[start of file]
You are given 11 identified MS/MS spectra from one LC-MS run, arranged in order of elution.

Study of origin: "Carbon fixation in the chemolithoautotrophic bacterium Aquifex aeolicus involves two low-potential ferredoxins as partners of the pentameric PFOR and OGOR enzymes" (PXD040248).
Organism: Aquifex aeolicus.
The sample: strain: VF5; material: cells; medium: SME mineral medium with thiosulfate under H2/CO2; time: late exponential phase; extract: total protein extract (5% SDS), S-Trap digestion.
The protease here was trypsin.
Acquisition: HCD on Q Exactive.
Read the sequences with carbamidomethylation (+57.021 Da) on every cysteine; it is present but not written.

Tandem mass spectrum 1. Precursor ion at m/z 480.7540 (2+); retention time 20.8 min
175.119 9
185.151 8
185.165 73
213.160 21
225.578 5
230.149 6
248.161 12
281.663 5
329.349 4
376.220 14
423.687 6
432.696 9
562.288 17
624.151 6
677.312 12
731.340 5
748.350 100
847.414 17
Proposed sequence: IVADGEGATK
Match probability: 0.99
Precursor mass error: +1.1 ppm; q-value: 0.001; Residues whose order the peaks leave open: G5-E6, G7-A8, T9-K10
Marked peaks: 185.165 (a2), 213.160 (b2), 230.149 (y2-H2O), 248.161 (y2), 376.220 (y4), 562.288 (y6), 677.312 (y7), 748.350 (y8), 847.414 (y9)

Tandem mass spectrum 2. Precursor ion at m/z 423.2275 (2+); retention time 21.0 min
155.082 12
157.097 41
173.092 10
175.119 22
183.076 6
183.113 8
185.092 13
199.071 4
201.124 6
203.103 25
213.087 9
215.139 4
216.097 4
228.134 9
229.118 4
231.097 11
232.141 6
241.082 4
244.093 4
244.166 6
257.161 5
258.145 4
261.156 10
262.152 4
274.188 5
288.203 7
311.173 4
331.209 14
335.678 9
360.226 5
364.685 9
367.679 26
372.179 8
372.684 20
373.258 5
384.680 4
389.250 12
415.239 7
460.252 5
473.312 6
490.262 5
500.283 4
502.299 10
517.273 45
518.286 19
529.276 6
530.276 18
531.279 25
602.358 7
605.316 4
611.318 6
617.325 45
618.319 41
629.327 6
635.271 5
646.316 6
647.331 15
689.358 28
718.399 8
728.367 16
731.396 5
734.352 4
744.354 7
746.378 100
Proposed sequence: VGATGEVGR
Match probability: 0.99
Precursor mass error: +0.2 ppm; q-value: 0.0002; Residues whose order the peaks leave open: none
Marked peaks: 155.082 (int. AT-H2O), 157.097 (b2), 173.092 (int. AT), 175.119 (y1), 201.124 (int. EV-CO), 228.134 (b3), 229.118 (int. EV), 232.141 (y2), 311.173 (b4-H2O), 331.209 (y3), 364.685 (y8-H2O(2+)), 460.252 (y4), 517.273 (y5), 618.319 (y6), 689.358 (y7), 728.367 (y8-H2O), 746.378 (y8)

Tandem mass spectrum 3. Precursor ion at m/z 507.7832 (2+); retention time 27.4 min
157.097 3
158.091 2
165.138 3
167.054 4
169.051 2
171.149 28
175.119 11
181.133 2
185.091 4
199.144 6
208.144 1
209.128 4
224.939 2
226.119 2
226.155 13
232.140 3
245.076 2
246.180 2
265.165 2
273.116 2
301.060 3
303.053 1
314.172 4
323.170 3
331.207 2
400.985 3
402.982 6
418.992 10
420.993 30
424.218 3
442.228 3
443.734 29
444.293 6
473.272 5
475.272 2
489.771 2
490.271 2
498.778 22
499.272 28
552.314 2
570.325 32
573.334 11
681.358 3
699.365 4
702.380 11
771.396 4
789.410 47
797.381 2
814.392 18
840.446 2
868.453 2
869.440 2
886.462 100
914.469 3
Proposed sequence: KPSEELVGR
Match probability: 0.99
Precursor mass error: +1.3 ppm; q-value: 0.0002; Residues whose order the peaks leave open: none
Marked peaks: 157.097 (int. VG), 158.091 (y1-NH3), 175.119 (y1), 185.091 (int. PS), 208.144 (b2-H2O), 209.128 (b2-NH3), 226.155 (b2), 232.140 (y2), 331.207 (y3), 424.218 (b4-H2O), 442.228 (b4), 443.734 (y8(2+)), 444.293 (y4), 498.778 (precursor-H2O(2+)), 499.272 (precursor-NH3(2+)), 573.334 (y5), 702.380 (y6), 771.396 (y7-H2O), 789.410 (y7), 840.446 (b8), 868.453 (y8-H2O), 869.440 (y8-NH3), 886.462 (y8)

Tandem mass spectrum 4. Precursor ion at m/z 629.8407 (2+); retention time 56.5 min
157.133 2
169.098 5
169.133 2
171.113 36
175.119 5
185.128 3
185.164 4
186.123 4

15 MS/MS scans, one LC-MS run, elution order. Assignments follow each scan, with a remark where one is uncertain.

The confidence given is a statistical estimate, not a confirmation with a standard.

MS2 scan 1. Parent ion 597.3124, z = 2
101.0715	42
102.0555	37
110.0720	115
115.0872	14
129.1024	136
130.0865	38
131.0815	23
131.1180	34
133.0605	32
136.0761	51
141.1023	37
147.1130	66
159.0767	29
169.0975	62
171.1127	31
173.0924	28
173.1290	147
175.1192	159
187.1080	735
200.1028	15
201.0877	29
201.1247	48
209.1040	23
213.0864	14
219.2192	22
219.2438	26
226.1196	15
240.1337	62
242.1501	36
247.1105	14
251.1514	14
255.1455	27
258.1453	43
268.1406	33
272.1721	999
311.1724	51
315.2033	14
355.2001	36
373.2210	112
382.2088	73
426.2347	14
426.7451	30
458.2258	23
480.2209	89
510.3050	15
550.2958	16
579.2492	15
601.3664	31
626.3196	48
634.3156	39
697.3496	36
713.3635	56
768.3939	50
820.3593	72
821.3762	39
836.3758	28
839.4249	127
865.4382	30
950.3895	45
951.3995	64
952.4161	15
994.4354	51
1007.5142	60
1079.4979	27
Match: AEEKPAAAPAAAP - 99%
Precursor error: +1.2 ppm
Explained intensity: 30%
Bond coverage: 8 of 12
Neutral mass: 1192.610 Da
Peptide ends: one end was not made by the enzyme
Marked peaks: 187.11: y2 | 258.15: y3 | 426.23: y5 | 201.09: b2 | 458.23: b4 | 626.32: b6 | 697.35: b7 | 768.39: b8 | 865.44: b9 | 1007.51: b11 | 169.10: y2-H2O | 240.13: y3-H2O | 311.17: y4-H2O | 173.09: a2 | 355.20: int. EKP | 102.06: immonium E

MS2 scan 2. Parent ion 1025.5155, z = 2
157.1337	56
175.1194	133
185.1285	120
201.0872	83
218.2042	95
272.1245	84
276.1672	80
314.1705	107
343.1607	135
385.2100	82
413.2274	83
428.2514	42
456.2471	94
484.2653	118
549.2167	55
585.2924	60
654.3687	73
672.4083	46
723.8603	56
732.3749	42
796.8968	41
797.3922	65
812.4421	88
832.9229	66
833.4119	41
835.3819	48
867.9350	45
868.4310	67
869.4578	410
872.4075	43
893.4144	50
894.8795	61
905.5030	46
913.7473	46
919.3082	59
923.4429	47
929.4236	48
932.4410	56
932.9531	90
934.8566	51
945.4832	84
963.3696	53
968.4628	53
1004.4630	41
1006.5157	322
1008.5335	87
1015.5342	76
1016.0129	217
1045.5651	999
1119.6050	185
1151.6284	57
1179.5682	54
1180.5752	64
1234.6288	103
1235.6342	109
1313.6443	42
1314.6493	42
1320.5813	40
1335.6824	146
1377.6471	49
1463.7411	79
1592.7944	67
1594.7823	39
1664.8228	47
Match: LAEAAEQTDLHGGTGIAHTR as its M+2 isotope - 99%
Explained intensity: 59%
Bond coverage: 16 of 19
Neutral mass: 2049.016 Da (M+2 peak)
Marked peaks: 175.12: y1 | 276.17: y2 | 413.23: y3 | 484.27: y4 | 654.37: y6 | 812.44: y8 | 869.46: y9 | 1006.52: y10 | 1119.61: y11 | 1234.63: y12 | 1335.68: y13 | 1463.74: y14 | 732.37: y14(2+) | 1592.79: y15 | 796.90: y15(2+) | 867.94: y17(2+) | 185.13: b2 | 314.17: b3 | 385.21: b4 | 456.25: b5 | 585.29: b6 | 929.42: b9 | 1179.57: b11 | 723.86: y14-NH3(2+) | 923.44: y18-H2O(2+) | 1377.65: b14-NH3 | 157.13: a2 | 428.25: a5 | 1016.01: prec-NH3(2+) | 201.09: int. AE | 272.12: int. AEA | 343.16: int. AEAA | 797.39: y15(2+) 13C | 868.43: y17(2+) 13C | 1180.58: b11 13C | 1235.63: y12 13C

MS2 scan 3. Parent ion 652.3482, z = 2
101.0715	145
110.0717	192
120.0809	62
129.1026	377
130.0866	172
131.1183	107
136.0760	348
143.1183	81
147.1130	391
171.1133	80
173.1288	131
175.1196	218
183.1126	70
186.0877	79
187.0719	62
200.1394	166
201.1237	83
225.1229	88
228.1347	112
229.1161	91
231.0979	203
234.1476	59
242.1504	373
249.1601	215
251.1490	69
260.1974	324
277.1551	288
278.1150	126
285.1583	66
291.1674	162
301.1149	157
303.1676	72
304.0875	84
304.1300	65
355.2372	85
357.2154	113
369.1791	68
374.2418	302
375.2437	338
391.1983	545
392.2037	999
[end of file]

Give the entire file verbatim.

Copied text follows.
You are given 11 identified MS/MS spectra from one LC-MS run, arranged in order of elution.

Study of origin: "Carbon fixation in the chemolithoautotrophic bacterium Aquifex aeolicus involves two low-potential ferredoxins as partners of the pentameric PFOR and OGOR enzymes" (PXD040248).
Organism: Aquifex aeolicus.
The sample: strain: VF5; material: cells; medium: SME mineral medium with thiosulfate under H2/CO2; time: late exponential phase; extract: total protein extract (5% SDS), S-Trap digestion.
The protease here was trypsin.
Acquisition: HCD on Q Exactive.
Read the sequences with carbamidomethylation (+57.021 Da) on every cysteine; it is present but not written.

Tandem mass spectrum 1. Precursor ion at m/z 480.7540 (2+); retention time 20.8 min
175.119 9
185.151 8
185.165 73
213.160 21
225.578 5
230.149 6
248.161 12
281.663 5
329.349 4
376.220 14
423.687 6
432.696 9
562.288 17
624.151 6
677.312 12
731.340 5
748.350 100
847.414 17
Proposed sequence: IVADGEGATK
Match probability: 0.99
Precursor mass error: +1.1 ppm; q-value: 0.001; Residues whose order the peaks leave open: G5-E6, G7-A8, T9-K10
Marked peaks: 185.165 (a2), 213.160 (b2), 230.149 (y2-H2O), 248.161 (y2), 376.220 (y4), 562.288 (y6), 677.312 (y7), 748.350 (y8), 847.414 (y9)

Tandem mass spectrum 2. Precursor ion at m/z 423.2275 (2+); retention time 21.0 min
155.082 12
157.097 41
173.092 10
175.119 22
183.076 6
183.113 8
185.092 13
199.071 4
201.124 6
203.103 25
213.087 9
215.139 4
216.097 4
228.134 9
229.118 4
231.097 11
232.141 6
241.082 4
244.093 4
244.166 6
257.161 5
258.145 4
261.156 10
262.152 4
274.188 5
288.203 7
311.173 4
331.209 14
335.678 9
360.226 5
364.685 9
367.679 26
372.179 8
372.684 20
373.258 5
384.680 4
389.250 12
415.239 7
460.252 5
473.312 6
490.262 5
500.283 4
502.299 10
517.273 45
518.286 19
529.276 6
530.276 18
531.279 25
602.358 7
605.316 4
611.318 6
617.325 45
618.319 41
629.327 6
635.271 5
646.316 6
647.331 15
689.358 28
718.399 8
728.367 16
731.396 5
734.352 4
744.354 7
746.378 100
Proposed sequence: VGATGEVGR
Match probability: 0.99
Precursor mass error: +0.2 ppm; q-value: 0.0002; Residues whose order the peaks leave open: none
Marked peaks: 155.082 (int. AT-H2O), 157.097 (b2), 173.092 (int. AT), 175.119 (y1), 201.124 (int. EV-CO), 228.134 (b3), 229.118 (int. EV), 232.141 (y2), 311.173 (b4-H2O), 331.209 (y3), 364.685 (y8-H2O(2+)), 460.252 (y4), 517.273 (y5), 618.319 (y6), 689.358 (y7), 728.367 (y8-H2O), 746.378 (y8)

Tandem mass spectrum 3. Precursor ion at m/z 507.7832 (2+); retention time 27.4 min
157.097 3
158.091 2
165.138 3
167.054 4
169.051 2
171.149 28
175.119 11
181.133 2
185.091 4
199.144 6
208.144 1
209.128 4
224.939 2
226.119 2
226.155 13
232.140 3
245.076 2
246.180 2
265.165 2
273.116 2
301.060 3
303.053 1
314.172 4
323.170 3
331.207 2
400.985 3
402.982 6
418.992 10
420.993 30
424.218 3
442.228 3
443.734 29
444.293 6
473.272 5
475.272 2
489.771 2
490.271 2
498.778 22
499.272 28
552.314 2
570.325 32
573.334 11
681.358 3
699.365 4
702.380 11
771.396 4
789.410 47
797.381 2
814.392 18
840.446 2
868.453 2
869.440 2
886.462 100
914.469 3
Proposed sequence: KPSEELVGR
Match probability: 0.99
Precursor mass error: +1.3 ppm; q-value: 0.0002; Residues whose order the peaks leave open: none
Marked peaks: 157.097 (int. VG), 158.091 (y1-NH3), 175.119 (y1), 185.091 (int. PS), 208.144 (b2-H2O), 209.128 (b2-NH3), 226.155 (b2), 232.140 (y2), 331.207 (y3), 424.218 (b4-H2O), 442.228 (b4), 443.734 (y8(2+)), 444.293 (y4), 498.778 (precursor-H2O(2+)), 499.272 (precursor-NH3(2+)), 573.334 (y5), 702.380 (y6), 771.396 (y7-H2O), 789.410 (y7), 840.446 (b8), 868.453 (y8-H2O), 869.440 (y8-NH3), 886.462 (y8)

Tandem mass spectrum 4. Precursor ion at m/z 629.8407 (2+); retention time 56.5 min
157.133 2
169.098 5
169.133 2
171.113 36
175.119 5
185.128 3
185.164 4
186.123 4

15 MS/MS scans, one LC-MS run, elution order. Assignments follow each scan, with a remark where one is uncertain.

The confidence given is a statistical estimate, not a confirmation with a standard.

MS2 scan 1. Parent ion 597.3124, z = 2
101.0715	42
102.0555	37
110.0720	115
115.0872	14
129.1024	136
130.0865	38
131.0815	23
131.1180	34
133.0605	32
136.0761	51
141.1023	37
147.1130	66
159.0767	29
169.0975	62
171.1127	31
173.0924	28
173.1290	147
175.1192	159
187.1080	735
200.1028	15
201.0877	29
201.1247	48
209.1040	23
213.0864	14
219.2192	22
219.2438	26
226.1196	15
240.1337	62
242.1501	36
247.1105	14
251.1514	14
255.1455	27
258.1453	43
268.1406	33
272.1721	999
311.1724	51
315.2033	14
355.2001	36
373.2210	112
382.2088	73
426.2347	14
426.7451	30
458.2258	23
480.2209	89
510.3050	15
550.2958	16
579.2492	15
601.3664	31
626.3196	48
634.3156	39
697.3496	36
713.3635	56
768.3939	50
820.3593	72
821.3762	39
836.3758	28
839.4249	127
865.4382	30
950.3895	45
951.3995	64
952.4161	15
994.4354	51
1007.5142	60
1079.4979	27
Match: AEEKPAAAPAAAP - 99%
Precursor error: +1.2 ppm
Explained intensity: 30%
Bond coverage: 8 of 12
Neutral mass: 1192.610 Da
Peptide ends: one end was not made by the enzyme
Marked peaks: 187.11: y2 | 258.15: y3 | 426.23: y5 | 201.09: b2 | 458.23: b4 | 626.32: b6 | 697.35: b7 | 768.39: b8 | 865.44: b9 | 1007.51: b11 | 169.10: y2-H2O | 240.13: y3-H2O | 311.17: y4-H2O | 173.09: a2 | 355.20: int. EKP | 102.06: immonium E

MS2 scan 2. Parent ion 1025.5155, z = 2
157.1337	56
175.1194	133
185.1285	120
201.0872	83
218.2042	95
272.1245	84
276.1672	80
314.1705	107
343.1607	135
385.2100	82
413.2274	83
428.2514	42
456.2471	94
484.2653	118
549.2167	55
585.2924	60
654.3687	73
672.4083	46
723.8603	56
732.3749	42
796.8968	41
797.3922	65
812.4421	88
832.9229	66
833.4119	41
835.3819	48
867.9350	45
868.4310	67
869.4578	410
872.4075	43
893.4144	50
894.8795	61
905.5030	46
913.7473	46
919.3082	59
923.4429	47
929.4236	48
932.4410	56
932.9531	90
934.8566	51
945.4832	84
963.3696	53
968.4628	53
1004.4630	41
1006.5157	322
1008.5335	87
1015.5342	76
1016.0129	217
1045.5651	999
1119.6050	185
1151.6284	57
1179.5682	54
1180.5752	64
1234.6288	103
1235.6342	109
1313.6443	42
1314.6493	42
1320.5813	40
1335.6824	146
1377.6471	49
1463.7411	79
1592.7944	67
1594.7823	39
1664.8228	47
Match: LAEAAEQTDLHGGTGIAHTR as its M+2 isotope - 99%
Explained intensity: 59%
Bond coverage: 16 of 19
Neutral mass: 2049.016 Da (M+2 peak)
Marked peaks: 175.12: y1 | 276.17: y2 | 413.23: y3 | 484.27: y4 | 654.37: y6 | 812.44: y8 | 869.46: y9 | 1006.52: y10 | 1119.61: y11 | 1234.63: y12 | 1335.68: y13 | 1463.74: y14 | 732.37: y14(2+) | 1592.79: y15 | 796.90: y15(2+) | 867.94: y17(2+) | 185.13: b2 | 314.17: b3 | 385.21: b4 | 456.25: b5 | 585.29: b6 | 929.42: b9 | 1179.57: b11 | 723.86: y14-NH3(2+) | 923.44: y18-H2O(2+) | 1377.65: b14-NH3 | 157.13: a2 | 428.25: a5 | 1016.01: prec-NH3(2+) | 201.09: int. AE | 272.12: int. AEA | 343.16: int. AEAA | 797.39: y15(2+) 13C | 868.43: y17(2+) 13C | 1180.58: b11 13C | 1235.63: y12 13C

MS2 scan 3. Parent ion 652.3482, z = 2
101.0715	145
110.0717	192
120.0809	62
129.1026	377
130.0866	172
131.1183	107
136.0760	348
143.1183	81
147.1130	391
171.1133	80
173.1288	131
175.1196	218
183.1126	70
186.0877	79
187.0719	62
200.1394	166
201.1237	83
225.1229	88
228.1347	112
229.1161	91
231.0979	203
234.1476	59
242.1504	373
249.1601	215
251.1490	69
260.1974	324
277.1551	288
278.1150	126
285.1583	66
291.1674	162
301.1149	157
303.1676	72
304.0875	84
304.1300	65
355.2372	85
357.2154	113
369.1791	68
374.2418	302
375.2437	338
391.1983	545
392.2037	999